The results indicate that the optimum values are typically found at the value of , so it is used for other analyses in this study. The results shown in Table 2 are the shell optimized at discrete frequency. It is also common to optimize a frequencyweighted average of the transmission loss. For practical purposes hearing encompasses a range of frequencies from about 16 Hz to somewhat less than 20000 Hz. However, low frequencies do not affect humans very strongly, while those from 500–5000 Hz (where the ear is most sensitive) are very important.
For the sound transmission class (STC)—the singlenumber rating system which compares the sound TL of a test specimen with a standard contour—the following set of 16 frequencies is used: 125, 160, 200, 250, 315, 400, 500, 630, 800, 1000, 1250, 1600, 2000, 2500, 3150, and 4000 Hz [27].
This study uses the frequency range 1–4 KHz. However, instead of the 21 frequencies (150 Hz steps) used then, only the seven standardized frequencies from the STC rating in the 1000 to 4000 Hz range will be incorporated. Namely, the following frequencies are considered: 1000, 1250, 1600, 2000, 2500, 3150, and 4000 Hz. The smaller number of frequencies does not lessen the accuracy in the calculations of TL because a sophisticated integration algorithm was used to find the fieldincidence average TL. Also, the use of these frequencies parallels the portion of the spectrum emphasized in the recent ASTM standard on isolation between neighboring rooms [25]. The lower limit of the range (1000 Hz) was chosen in part because of experimental results cited by Dym and Lang [28]. In this case, the objective function is modified as where represent weighting constants and is the number of frequencies [29]. are normalized so that the sum of all the coefficients is unity. The weighting constants are commonly chosen to correspond to an Aweighting. It should be mentioned here that with Aweighting, the soundlevel meter is relatively less sensitive to sounds of frequency below 1000 and above 4000 Hz. The weighting and discrete frequencies that were chosen in the bound 1–4 kHz are identical to those used to defined single insulation measure in an ASTM standard [27, 28]. The normalized weights are given in Table 3.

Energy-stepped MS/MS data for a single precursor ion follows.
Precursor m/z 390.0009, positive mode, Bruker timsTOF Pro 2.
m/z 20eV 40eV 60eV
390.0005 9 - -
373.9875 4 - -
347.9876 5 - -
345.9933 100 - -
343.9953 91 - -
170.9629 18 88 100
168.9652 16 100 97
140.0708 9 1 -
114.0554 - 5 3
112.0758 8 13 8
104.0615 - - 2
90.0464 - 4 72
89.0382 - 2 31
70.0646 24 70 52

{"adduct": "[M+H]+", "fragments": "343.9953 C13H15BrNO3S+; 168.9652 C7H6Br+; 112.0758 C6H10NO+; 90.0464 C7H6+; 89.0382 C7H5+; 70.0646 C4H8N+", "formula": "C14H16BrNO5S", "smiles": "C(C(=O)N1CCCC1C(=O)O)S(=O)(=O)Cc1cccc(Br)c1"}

In this study, based on the materials listed in Table 1, different functionally graded cylindrical shells (Table 4) should be optimized based on (27) and (24)(25).

As the weight of structure is an important parameter in aerospace vehicles, aluminum is used as inner surface of constituent materials because its density is lowest among the metals in Table 1. The optimized results of the all cases are tabulated in Table 5.

The result shows that case 2 is the most effective for the STL and case 3 is worse than the other cases. Figure 4 shows the variation of the STL for the all cases with optimized design parameters of Table 5.
(a)
(b)
(c)
(d)
As indicated, the results are different for the optimized shells with different kinds of FGM, although STL improvement is achieved in all cases. As obviously illustrated in Figure 4, TLs characteristics have been significantly improved over frequency of 1000 Hz, which have been weighted according to Table 3. Figure 5 compares the TLs of FGM shells made from different materials with optimized design parameters found by the GA.
Since the aluminumbrass FGM shell was the heaviest, its optimized curve is the highest on the mass control region but its behavior in the stiffness control is the worst. The figure shows that case 1 and case 2 are the most effective in the low and high frequencies range and so they should be used as the first selection material tabulated in Table 4 with optimized value by (26) and (24). Figure 6 shows the variations of the volume fractions in the thickness direction for all cases of FG cylindrical shell.